Some health insurance plans for people with diabetes may offer programs or services of specific interest to people with T1D. For example, some plans may include insulins on their preventive medication list. If you have a HDHP, this has a direct impact on your costs. Preventive medications, including insulin, will not count toward your deductible, so you can get these medicines at lower cost right away. Each plan manages medications differently, so it would be best to call the health insurance company and ask if it has a preventive medication list that includes your insulin.
Also, many insurance plans now offer programs at low or no cost to help people manage chronic conditions like type 1 diabetes. Some plans may include services like educational classes, health tracking wearables or tools available on your device, and support groups. Details can vary by plan and by state, but can be confirmed by calling the health insurance company.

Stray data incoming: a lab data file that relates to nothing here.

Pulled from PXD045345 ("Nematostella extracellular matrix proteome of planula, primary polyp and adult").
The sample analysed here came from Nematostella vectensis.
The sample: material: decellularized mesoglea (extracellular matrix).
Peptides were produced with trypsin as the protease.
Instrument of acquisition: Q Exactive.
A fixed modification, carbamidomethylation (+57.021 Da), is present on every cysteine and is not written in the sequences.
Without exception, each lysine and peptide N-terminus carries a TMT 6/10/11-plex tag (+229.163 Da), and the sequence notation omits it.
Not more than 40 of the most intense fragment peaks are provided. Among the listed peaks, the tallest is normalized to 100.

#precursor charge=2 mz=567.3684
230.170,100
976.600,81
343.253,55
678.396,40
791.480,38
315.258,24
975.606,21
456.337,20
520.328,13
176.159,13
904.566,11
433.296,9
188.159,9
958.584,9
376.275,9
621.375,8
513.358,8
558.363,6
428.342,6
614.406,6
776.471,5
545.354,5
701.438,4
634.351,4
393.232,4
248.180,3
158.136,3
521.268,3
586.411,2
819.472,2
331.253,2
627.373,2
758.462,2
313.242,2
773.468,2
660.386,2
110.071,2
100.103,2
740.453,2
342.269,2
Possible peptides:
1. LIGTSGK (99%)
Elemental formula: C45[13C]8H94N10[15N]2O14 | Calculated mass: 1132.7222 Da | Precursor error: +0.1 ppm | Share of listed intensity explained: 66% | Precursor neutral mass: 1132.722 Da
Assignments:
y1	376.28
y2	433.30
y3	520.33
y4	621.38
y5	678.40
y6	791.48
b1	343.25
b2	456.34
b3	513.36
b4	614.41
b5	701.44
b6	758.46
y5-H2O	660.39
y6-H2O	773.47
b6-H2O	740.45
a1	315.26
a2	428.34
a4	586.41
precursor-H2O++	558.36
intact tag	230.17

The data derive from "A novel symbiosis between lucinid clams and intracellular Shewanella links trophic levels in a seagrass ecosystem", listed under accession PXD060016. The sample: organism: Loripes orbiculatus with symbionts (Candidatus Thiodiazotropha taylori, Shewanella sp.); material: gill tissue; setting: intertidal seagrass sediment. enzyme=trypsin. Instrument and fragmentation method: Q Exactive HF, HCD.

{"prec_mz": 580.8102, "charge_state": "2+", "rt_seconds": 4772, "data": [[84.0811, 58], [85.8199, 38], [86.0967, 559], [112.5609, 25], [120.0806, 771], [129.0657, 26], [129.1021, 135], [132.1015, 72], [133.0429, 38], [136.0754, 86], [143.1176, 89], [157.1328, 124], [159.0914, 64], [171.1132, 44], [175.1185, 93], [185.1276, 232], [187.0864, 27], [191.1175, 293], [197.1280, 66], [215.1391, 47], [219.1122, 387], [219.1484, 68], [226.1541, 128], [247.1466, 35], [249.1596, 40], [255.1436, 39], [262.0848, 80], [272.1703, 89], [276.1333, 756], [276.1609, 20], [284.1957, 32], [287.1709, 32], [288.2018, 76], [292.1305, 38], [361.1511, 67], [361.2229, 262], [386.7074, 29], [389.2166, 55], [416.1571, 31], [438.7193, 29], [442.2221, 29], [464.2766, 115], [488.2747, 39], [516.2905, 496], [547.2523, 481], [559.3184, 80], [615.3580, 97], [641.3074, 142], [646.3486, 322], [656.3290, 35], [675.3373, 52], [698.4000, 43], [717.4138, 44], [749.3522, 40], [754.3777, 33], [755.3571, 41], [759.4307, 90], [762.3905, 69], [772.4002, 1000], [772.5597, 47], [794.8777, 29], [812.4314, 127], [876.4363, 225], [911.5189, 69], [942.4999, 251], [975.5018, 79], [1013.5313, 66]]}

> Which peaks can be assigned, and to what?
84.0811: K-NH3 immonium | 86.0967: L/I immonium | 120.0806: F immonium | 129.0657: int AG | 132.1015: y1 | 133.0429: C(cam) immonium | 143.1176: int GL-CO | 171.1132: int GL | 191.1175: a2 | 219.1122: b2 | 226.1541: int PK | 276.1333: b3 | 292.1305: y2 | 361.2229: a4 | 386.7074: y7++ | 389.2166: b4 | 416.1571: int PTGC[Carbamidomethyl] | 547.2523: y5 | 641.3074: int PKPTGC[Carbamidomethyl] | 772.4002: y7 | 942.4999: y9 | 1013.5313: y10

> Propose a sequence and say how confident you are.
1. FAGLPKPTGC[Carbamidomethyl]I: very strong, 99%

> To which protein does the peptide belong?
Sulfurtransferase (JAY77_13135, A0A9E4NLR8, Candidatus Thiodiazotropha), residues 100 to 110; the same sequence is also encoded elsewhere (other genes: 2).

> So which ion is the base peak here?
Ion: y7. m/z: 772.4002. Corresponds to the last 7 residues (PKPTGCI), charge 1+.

5. Is there information readily available on how to submit an appeal if needed?
When reviewing your health insurance options, take notice of how plans make information available on their appeals process. Having this information readily available and accessible will be important should you need to appeal a decision (denial to approve or pay for care) made by your health insurance company about your diabetes treatment.
Typically, the appeals contact and process can be found in your policy or Summary of Benefit Coverage. While it may not be the deciding factor in choosing a plan, clear guidance on appeals may be a sign that an insurance plan is consumer friendly. You can find more detailed information on how to apply for an exception in Section 4, and how to manage the denials and appeals process in Section 5.
JDRF maintains a forum where insurance issues can be discussed.
If you have questions for the community, you can post them here!